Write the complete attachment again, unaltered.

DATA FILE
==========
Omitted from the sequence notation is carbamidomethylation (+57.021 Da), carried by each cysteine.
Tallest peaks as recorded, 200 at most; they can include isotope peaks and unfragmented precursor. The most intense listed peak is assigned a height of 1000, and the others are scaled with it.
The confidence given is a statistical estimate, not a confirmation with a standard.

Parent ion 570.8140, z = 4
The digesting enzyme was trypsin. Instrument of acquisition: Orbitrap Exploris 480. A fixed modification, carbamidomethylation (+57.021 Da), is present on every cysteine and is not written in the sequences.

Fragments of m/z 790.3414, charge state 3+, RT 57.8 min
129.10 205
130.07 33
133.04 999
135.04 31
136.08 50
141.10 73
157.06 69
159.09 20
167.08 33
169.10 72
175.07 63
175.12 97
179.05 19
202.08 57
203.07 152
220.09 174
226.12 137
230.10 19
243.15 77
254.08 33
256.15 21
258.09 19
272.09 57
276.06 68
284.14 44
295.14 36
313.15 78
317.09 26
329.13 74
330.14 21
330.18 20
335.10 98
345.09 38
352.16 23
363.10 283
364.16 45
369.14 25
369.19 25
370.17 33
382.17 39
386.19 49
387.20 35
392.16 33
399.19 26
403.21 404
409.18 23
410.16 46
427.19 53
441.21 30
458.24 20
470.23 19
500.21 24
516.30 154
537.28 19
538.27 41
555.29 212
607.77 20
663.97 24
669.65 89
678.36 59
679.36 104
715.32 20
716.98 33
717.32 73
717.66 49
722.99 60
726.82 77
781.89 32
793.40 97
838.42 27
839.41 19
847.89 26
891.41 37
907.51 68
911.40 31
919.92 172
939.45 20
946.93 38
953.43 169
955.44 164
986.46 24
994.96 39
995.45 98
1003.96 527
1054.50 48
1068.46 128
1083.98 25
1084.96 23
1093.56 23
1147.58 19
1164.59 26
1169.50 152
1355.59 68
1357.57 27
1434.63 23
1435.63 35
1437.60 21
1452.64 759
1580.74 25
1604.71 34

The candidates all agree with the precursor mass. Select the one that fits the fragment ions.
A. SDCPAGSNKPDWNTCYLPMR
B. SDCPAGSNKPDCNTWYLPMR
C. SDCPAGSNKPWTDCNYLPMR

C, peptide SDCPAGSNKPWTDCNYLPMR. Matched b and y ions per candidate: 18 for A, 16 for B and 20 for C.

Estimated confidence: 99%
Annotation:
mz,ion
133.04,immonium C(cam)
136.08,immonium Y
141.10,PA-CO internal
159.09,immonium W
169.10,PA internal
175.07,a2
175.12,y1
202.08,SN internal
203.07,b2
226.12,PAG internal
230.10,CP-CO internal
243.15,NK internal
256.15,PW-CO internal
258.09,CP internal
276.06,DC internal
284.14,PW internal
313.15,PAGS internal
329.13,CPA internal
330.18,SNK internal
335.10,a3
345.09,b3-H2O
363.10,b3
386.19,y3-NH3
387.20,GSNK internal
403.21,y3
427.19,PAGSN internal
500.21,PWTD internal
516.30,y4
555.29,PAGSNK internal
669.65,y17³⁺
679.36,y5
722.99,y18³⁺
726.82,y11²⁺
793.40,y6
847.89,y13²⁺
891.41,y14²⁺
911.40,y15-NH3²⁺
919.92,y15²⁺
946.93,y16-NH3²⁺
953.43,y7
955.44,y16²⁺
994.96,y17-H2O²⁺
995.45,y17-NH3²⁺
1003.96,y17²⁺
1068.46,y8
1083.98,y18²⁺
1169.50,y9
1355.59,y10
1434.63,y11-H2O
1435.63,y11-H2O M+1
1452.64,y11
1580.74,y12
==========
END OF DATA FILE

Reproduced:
Omitted from the sequence notation is carbamidomethylation (+57.021 Da), carried by each cysteine.
Tallest peaks as recorded, 200 at most; they can include isotope peaks and unfragmented precursor. The most intense listed peak is assigned a height of 1000, and the others are scaled with it.
The confidence given is a statistical estimate, not a confirmation with a standard.

Parent ion 570.8140, z = 4
The digesting enzyme was trypsin. Instrument of acquisition: Orbitrap Exploris 480. A fixed modification, carbamidomethylation (+57.021 Da), is present on every cysteine and is not written in the sequences.

Fragments of m/z 790.3414, charge state 3+, RT 57.8 min
129.10 205
130.07 33
133.04 999
135.04 31
136.08 50
141.10 73
157.06 69
159.09 20
167.08 33
169.10 72
175.07 63
175.12 97
179.05 19
202.08 57
203.07 152
220.09 174
226.12 137
230.10 19
243.15 77
254.08 33
256.15 21
258.09 19
272.09 57
276.06 68
284.14 44
295.14 36
313.15 78
317.09 26
329.13 74
330.14 21
330.18 20
335.10 98
345.09 38
352.16 23
363.10 283
364.16 45
369.14 25
369.19 25
370.17 33
382.17 39
386.19 49
387.20 35
392.16 33
399.19 26
403.21 404
409.18 23
410.16 46
427.19 53
441.21 30
458.24 20
470.23 19
500.21 24
516.30 154
537.28 19
538.27 41
555.29 212
607.77 20
663.97 24
669.65 89
678.36 59
679.36 104
715.32 20
716.98 33
717.32 73
717.66 49
722.99 60
726.82 77
781.89 32
793.40 97
838.42 27
839.41 19
847.89 26
891.41 37
907.51 68
911.40 31
919.92 172
939.45 20
946.93 38
953.43 169
955.44 164
986.46 24
994.96 39
995.45 98
1003.96 527
1054.50 48
1068.46 128
1083.98 25
1084.96 23
1093.56 23
1147.58 19
1164.59 26
1169.50 152
1355.59 68
1357.57 27
1434.63 23
1435.63 35
1437.60 21
1452.64 759
1580.74 25
1604.71 34

The candidates all agree with the precursor mass. Select the one that fits the fragment ions.
A. SDCPAGSNKPDWNTCYLPMR
B. SDCPAGSNKPDCNTWYLPMR
C. SDCPAGSNKPWTDCNYLPMR

C, peptide SDCPAGSNKPWTDCNYLPMR. Matched b and y ions per candidate: 18 for A, 16 for B and 20 for C.

Estimated confidence: 99%
Annotation:
mz,ion
133.04,immonium C(cam)
136.08,immonium Y
141.10,PA-CO internal
159.09,immonium W
169.10,PA internal
175.07,a2
175.12,y1
202.08,SN internal
203.07,b2
226.12,PAG internal
230.10,CP-CO internal
243.15,NK internal
256.15,PW-CO internal
258.09,CP internal
276.06,DC internal
284.14,PW internal
313.15,PAGS internal
329.13,CPA internal
330.18,SNK internal
335.10,a3
345.09,b3-H2O
363.10,b3
386.19,y3-NH3
387.20,GSNK internal
403.21,y3
427.19,PAGSN internal
500.21,PWTD internal
516.30,y4
555.29,PAGSNK internal
669.65,y17³⁺
679.36,y5
722.99,y18³⁺
726.82,y11²⁺
793.40,y6
847.89,y13²⁺
891.41,y14²⁺
911.40,y15-NH3²⁺
919.92,y15²⁺
946.93,y16-NH3²⁺
953.43,y7
955.44,y16²⁺
994.96,y17-H2O²⁺
995.45,y17-NH3²⁺
1003.96,y17²⁺
1068.46,y8
1083.98,y18²⁺
1169.50,y9
1355.59,y10
1434.63,y11-H2O
1435.63,y11-H2O M+1
1452.64,y11
1580.74,y12